Those same homes bought just one generation ago are now worth, ten, twenty, even thirty times their original price. This increase is many times greater than the rate of inflation, due, in large part, I posit, to the speculation in real estate, the one investment still sure to increase in value, and increase it has.
So the working class, who built and continue to build our nation (see Leo XIII’s principle discussed in a recent column that ‘it is by the labor of working men that States grow rich’) are now shut out of what should be the primary fruit of their work, a house they can call a home. In a bitter irony, those who build the homes cannot afford to live in them.
The only way it is still possible for some families to own a house is for both the husband and wife to work. This, however, leads inevitably to a neglect of the children, sent off to daycare, and precludes the legitimate choice to raise a large family, and/or to teach one’s children at home, should one so decide.
Even this dual-income ownership is becoming close to impossible, as real wages deflate, the spectre of unemployment looms, and house prices continue to rise into the stratosphere.
One grim consolation is that the whole housing market is a bubble about to burst, and economists debate about this. Are house prices radically disengaged from their real value? Will there be a housing market crash, sending prices plummeting? That will cause a lot of pain to a lot of people, many of whom are already over-leveraged on their homes, holding onto the massive debts of their mortgages that they then would then have little hope of repaying. The rise of interest rates of even a few percent could mean an increase of $400 or more on an average city mortgage. One good fruit of such a home-pocalypse, I suppose, is that prices would eventually return to a more sane and affordable level.
Then again, we would not want Detroit, where a collapse in the auto sector led to a mass exodus from the city, with houses abandoned, and left to the rats. You can now buy a house in some parts of the Motor City for a dollar, but good luck keeping it maintained. They are currently demolishing whole sections of Detroit, blighted by entire neighbourhoods of neglected, boarded-up homes filling up with rainwater.
Pope Saint John Paul II, as usual filled with good counsel, declared in Centesimus Annus, the encyclical commemorating the 100th anniversary of Rerum Novarum, that some things do not fall within the strict logic of the free market. We may posit that the ‘strong juridical framework’ within which he declares the economy must operate, should ensure that homes are available to those who need them most, and are not priced out of reach. Such availability is already ensured with necessary items like food, water, medicine, education and so on.
I am no socialist, and am not suggesting that these necessary items are always ensured in the right way in our own economy (I will write again on the medical system in particular, but see the waste in our university establishment). Trust me, I do believe in the free market and strong incentives to industriousness. People should have to work and pay for their homes; we see the disasters on reservations and welfare ghettoes where houses are just given away basically for free.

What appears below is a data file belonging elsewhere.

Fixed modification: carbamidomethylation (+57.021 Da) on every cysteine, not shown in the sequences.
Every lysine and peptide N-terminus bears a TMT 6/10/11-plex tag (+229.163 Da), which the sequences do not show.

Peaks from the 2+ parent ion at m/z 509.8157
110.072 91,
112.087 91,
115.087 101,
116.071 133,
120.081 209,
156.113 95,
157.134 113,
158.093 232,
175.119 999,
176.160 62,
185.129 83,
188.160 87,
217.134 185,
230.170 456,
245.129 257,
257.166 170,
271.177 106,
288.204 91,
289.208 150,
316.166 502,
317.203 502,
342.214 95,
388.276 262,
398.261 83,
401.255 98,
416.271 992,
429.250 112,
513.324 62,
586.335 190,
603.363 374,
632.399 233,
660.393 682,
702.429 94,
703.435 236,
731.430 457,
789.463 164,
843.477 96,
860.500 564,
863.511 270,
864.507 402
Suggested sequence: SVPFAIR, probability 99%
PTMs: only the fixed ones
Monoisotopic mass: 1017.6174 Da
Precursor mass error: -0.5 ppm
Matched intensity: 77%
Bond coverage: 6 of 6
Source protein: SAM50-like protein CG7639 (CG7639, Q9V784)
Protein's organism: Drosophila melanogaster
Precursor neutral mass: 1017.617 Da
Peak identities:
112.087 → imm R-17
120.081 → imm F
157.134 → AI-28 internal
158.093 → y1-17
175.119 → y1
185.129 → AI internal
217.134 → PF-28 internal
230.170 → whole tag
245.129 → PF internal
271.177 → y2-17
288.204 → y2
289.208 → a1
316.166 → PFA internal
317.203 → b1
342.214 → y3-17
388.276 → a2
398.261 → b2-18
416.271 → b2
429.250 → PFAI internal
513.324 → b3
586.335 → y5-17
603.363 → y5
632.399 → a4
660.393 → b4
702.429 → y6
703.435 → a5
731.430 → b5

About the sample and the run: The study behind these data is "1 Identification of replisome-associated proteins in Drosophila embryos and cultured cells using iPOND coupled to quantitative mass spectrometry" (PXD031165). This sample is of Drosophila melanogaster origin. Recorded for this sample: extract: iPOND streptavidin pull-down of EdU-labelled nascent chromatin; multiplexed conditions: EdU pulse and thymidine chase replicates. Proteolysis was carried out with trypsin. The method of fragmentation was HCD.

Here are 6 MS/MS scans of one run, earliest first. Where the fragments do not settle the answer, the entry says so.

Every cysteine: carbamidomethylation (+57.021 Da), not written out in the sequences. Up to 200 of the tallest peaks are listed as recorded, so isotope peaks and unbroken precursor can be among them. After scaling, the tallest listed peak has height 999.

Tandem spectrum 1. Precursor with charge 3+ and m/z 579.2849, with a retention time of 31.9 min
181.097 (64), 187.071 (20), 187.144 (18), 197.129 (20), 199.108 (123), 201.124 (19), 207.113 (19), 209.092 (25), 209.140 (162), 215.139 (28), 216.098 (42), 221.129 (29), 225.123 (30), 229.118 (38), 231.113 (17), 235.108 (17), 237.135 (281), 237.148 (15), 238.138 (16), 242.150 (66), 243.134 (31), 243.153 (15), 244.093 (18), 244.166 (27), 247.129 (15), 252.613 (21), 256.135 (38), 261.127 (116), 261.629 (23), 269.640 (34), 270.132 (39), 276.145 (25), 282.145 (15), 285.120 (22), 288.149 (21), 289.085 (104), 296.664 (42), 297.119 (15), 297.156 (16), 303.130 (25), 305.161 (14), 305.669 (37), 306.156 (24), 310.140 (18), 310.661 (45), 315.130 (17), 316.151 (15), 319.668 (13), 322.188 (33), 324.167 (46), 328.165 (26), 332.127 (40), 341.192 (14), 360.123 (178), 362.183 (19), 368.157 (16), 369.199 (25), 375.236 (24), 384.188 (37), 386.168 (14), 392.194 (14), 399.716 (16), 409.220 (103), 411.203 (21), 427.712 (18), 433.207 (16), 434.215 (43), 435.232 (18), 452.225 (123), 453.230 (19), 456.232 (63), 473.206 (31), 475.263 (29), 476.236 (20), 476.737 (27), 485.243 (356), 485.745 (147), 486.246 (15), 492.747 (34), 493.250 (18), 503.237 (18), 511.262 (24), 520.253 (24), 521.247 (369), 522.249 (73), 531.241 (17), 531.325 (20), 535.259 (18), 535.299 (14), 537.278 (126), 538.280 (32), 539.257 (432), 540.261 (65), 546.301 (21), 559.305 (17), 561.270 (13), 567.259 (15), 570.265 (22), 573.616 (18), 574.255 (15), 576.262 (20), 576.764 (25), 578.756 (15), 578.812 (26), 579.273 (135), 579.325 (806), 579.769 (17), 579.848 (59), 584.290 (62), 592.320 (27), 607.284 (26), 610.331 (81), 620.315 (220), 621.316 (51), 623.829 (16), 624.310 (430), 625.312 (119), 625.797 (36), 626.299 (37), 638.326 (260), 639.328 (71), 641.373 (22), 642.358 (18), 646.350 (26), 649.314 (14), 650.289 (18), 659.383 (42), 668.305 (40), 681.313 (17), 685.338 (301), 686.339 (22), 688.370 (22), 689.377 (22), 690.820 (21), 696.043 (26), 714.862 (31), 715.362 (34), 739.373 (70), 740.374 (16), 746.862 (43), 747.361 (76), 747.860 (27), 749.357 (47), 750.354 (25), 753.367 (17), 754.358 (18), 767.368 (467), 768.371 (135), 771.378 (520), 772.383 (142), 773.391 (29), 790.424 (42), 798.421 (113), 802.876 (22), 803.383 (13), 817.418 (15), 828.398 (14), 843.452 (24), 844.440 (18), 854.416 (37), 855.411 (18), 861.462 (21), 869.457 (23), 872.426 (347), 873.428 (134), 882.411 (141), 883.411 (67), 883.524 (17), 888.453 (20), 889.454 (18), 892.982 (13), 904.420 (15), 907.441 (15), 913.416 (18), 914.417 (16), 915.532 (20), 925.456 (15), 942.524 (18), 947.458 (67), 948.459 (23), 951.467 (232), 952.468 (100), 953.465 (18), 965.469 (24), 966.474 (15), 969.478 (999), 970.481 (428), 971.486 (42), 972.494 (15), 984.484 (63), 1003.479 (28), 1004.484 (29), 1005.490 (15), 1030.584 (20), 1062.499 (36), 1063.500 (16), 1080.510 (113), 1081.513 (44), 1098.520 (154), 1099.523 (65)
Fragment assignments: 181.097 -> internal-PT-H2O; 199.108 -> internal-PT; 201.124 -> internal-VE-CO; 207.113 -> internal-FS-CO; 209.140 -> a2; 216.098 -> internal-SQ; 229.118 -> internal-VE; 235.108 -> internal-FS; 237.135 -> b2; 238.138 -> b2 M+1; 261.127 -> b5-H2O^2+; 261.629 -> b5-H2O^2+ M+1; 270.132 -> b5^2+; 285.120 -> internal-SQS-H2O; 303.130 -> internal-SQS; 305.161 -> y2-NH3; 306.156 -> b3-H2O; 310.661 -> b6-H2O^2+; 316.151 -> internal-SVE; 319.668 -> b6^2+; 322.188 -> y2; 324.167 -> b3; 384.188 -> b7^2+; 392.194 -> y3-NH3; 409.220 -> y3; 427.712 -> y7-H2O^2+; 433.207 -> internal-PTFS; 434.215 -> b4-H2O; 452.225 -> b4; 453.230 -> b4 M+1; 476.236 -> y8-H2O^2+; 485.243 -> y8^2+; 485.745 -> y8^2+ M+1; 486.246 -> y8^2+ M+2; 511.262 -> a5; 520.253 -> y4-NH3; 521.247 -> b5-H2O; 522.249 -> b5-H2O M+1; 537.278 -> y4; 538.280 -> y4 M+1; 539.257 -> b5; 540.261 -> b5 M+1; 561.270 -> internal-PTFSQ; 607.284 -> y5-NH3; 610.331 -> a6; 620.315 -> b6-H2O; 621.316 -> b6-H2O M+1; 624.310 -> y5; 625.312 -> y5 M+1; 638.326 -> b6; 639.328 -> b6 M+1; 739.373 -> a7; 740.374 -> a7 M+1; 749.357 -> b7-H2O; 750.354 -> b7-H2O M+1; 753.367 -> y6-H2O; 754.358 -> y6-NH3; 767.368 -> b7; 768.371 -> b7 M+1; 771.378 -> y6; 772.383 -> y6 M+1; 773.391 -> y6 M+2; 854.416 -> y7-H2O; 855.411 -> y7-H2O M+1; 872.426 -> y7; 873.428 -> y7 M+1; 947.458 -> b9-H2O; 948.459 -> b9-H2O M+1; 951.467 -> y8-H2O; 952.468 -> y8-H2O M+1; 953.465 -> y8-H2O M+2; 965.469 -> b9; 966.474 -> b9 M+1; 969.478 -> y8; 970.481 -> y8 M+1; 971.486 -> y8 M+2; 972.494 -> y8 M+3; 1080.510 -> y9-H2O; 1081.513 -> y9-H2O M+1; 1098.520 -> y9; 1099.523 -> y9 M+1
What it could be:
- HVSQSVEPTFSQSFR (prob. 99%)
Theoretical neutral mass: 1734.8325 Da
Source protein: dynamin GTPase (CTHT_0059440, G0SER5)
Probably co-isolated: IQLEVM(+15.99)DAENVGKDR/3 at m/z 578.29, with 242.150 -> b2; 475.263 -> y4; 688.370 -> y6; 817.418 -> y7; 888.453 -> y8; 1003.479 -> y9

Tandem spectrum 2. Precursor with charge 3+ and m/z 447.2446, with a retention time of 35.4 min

That said, I do think there should be some control over the buying up of houses, and that, one way or the other, we must return, by custom and by law, to the notion that a house should be a home. It should be possible, and is a scandal that it is not, for those raising families to own a place they can call their own, not least for their own dignity. Furthermore, as Saint Thomas teaches, besides the benefit to the owners, widespread ownership of private property ensures greater peace, order, stability and solicitude in society. Those who own land also love their country and local community more, and feel a far greater sense of ‘belonging’. For we all want a place that we can call home.
…Or do we? Perhaps I should say we ‘should want’, for with the decline in the family, and the decision amongst more and more of our youth to forego marriage for a life of various experiences (including serial ‘trial marriages’, or just transient ‘hook-ups’ aided by contraception, sterilization and abortion), perhaps our generation does not even want a home, but are content to flit from place to place, city to city, dissipating their sterile youth before they wake up near middle-age, burned out and joyless, with no place to call home. Unlike Dorothy, it will be difficult for the red slippers to bring them back at that point.
But that, dear reader, is a societal disaster I may consider in another column. For now, I will end on a note of hope, hoping against hope that if houses are once again made affordable, at least for those who want them, then, perhaps, our land, and the streets of our cities and towns, will once again be peopled with homes, filled with laughter, love and joyful mayhem. And a bit of street hockey would not hurt either.
February 28, 2015